The disregarded small fund assets provision also introduces additional administration requirements for SMSF professionals. In order to complete a tax return for an SMSF, tax agents will first need knowledge of each member’s total superannuation assets at the prior 30 June in order to complete the disregarded small fund assets test. This test determines whether a fund is eligible to use the segregated method, which is critical to ensure ECPI is claimed correctly in the annual return. For professionals who have previously only dealt with the SMSF accounts this means finding out new information about other superannuation accounts members may have, including industry, retail or government superannuation funds.
At 1 July 2017 John was the sole member of an SMSF. He had an account-based pension (ABP) balance of $1,400,000 and an accumulation balance of $110,000. John commenced a second ABP on 1 February 2018 with his entire accumulation balance of $125,000 at that date.
The SMSF earned $80,000 in assessable income over 2017-18.
The fund will be a mix of retirement and non-retirement phase from 1 July 2017 to 31 January 2018. From 1 February 2018 to 30 June 2018 the fund will be solely in retirement phase. The SMSF would not have disregarded small fund assets as John’s total superannuation balance was only $1,510,000.
Based on the ATO view of deemed segregation the fund will claim ECPI using the proportionate method from 1 July 2017 to 31 January 2018 and must use the segregated method to claim ECPI from 1 February 2018 to 30 June 2018. The trustee determines that $60,000 of assessable income was earned from 1 July to 31 January and $20,000 of assessable income was earned from 1 February to 30 June. The exempt income proportion as determined by the actuary was 90.0%, which excludes the segregated current pension assets.
Applying the exempt income proportion to the $60,000 of assessable income earned on assets which were not deemed segregated gives exempt income of $54,000. Combined with the segregated pension income of $20,000 this gives a total amount of ECPI of $74,000.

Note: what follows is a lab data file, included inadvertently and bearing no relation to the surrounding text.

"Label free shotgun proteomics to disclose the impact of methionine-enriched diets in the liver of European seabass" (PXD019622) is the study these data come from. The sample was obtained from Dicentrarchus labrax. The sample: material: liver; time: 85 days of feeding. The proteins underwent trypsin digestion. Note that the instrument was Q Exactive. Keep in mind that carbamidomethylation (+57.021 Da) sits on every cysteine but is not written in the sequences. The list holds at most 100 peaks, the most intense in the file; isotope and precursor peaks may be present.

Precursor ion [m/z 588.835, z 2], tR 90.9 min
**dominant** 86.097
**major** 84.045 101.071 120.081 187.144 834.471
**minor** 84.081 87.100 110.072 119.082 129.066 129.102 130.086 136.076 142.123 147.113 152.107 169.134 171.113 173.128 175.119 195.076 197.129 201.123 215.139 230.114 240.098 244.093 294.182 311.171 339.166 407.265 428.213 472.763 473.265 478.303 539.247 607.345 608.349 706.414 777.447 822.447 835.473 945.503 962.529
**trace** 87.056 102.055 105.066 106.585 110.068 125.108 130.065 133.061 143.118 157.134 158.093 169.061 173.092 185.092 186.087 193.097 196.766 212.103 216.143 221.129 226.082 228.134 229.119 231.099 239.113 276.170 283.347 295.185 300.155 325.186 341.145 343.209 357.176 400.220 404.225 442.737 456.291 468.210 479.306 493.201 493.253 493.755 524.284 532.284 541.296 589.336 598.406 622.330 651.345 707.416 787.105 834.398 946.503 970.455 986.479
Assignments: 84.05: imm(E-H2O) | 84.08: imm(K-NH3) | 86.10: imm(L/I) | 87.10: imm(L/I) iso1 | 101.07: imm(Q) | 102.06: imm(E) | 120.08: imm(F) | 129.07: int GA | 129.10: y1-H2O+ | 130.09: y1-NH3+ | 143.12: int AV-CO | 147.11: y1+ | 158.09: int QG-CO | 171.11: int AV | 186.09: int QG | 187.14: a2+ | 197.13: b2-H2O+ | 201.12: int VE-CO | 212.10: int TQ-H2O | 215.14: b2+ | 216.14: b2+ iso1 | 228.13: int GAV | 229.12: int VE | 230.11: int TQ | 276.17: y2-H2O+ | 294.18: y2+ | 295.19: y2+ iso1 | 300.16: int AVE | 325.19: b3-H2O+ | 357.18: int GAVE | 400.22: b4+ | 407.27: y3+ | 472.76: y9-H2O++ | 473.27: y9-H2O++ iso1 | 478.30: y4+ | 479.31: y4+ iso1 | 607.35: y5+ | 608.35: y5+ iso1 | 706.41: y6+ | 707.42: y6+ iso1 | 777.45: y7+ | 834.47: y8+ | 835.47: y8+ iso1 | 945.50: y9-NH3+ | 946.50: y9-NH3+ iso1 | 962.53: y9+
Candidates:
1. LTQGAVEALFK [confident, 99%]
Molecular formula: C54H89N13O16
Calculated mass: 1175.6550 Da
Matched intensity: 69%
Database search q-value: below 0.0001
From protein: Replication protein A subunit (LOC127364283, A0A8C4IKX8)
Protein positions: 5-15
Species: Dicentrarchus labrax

If however we learn that at 1 July 2017 John also had an accumulation balance of $200,000 in a retail fund and so his total superannuation balance was actually $1,710,000. John’s SMSF would then have met the definition of having disregarded small fund assets and would be unable to use the segregated method to claim ECPI in the 2017-18 income year.
Even though the SMSF is entirely in retirement phase from 01 February 2018 to 30 June 2018 the proportionate method must be used over the entire income year.
An amended actuarial certificate is applied for and the actuary determines the exempt income proportion using the proportionate method for the full income year to be 95.0%.
Applying this exempt income proportion of 95.0% to the full year assessable income of $80,000 the amount of ECPI the trustee can claim in the annual return is $76,000.
In this scenario the fund would actually have under-claimed ECPI in the annual return if they did not correctly allow for disregarded small fund assets when completing the annual return.
A fund does not have a choice when it has disregarded small fund assets, it must use the proportionate method to claim ECPI.
In practice disregarded small fund assets could lead to a better or worse tax outcome depending on the timing and size of income earned over the year. However remember that the fund does not have a choice where it has disregarded small fund assets, it must use the proportionate method to claim ECPI.
The ATO have identified that ECPI is an ongoing area of compliance focus for SMSFs and so it is more important than ever to ensure ECPI is claimed correctly in the annual return.
The disregarded small fund assets test must be completed every income year in order to determine how to claim ECPI. The annual return can no longer be completed in isolation but requires knowledge of superannuation accounts for each member outside the SMSF. However it is critical that when applying for the fund’s actuarial certificate you have the answer to ‘does the fund have disregarded small fund assets?’ on hand as this is required in order for actuaries to correctly calculate the fund’s exempt income proportion used to claim ECPI.